EU energy policies appear to be working; the conventional electricity industry may not be so enthusiastic

RWE AG, Germany’s second largest producer of electricity, provided some interesting insights in its recent first half of 2013 corporate performance report:

the company has decided to take about 3,100 megawatts of conventional generating capacity offline in Germany and the Netherlands “due to the continuing boom in solar energy” which the Company attributes to EU subsidies.

feed-ins from solar panels and wind turbines are increasingly replacing electricity generated by fossil-fuelled power stations, contributing to the steep decline in prices for EU carbon emissions trading credits.

the world coal market tends to be oversupplied and prices for coal used for power generation are falling.

the company ceased operation of a 1958 MW coal fired power plant in the UK because the plant does not meet current EU emission requirements.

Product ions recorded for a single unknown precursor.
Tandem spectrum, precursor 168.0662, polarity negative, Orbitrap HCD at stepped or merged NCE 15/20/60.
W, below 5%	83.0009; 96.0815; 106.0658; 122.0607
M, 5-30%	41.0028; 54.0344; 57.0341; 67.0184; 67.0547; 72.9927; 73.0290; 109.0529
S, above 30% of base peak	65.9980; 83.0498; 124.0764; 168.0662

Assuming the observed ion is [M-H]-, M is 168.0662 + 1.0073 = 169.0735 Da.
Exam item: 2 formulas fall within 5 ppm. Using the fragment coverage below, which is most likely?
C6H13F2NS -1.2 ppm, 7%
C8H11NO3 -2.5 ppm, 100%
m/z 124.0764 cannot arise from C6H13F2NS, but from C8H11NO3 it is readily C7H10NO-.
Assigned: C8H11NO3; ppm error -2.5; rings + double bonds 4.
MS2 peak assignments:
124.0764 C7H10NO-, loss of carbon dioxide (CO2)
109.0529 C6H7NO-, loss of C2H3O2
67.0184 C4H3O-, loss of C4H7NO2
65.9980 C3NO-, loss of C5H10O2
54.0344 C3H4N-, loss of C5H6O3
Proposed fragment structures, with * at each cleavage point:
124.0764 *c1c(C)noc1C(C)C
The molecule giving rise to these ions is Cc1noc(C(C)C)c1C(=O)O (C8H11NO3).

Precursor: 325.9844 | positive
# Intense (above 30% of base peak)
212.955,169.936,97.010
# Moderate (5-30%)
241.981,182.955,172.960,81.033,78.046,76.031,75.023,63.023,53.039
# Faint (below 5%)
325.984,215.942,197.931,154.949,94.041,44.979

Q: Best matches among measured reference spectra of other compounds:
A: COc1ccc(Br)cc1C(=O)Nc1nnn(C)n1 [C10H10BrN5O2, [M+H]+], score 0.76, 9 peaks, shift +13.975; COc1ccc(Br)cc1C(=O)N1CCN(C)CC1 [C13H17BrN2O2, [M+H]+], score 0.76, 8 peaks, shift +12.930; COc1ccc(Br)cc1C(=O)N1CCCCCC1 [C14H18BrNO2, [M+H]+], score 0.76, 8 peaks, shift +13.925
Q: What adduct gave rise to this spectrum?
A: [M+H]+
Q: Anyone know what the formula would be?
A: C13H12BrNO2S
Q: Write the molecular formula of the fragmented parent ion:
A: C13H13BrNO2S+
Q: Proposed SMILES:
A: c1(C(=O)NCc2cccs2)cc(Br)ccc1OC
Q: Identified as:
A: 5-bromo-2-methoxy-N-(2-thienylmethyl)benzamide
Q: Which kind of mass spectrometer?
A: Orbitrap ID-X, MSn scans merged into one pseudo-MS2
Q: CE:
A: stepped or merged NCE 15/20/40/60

an oil-fired power plant in the UK was shut down for economic reasons associated with the plant not meeting current EU emission requirements.

despite a slight decline in sales volume, the Company’s revenue from electricity sales was up 2% due to price increases.

the operating result recorded by RWE Innogy, RWE’s renewables division, was up 3%.

The RWE Report on the First Half of 2013 can be found at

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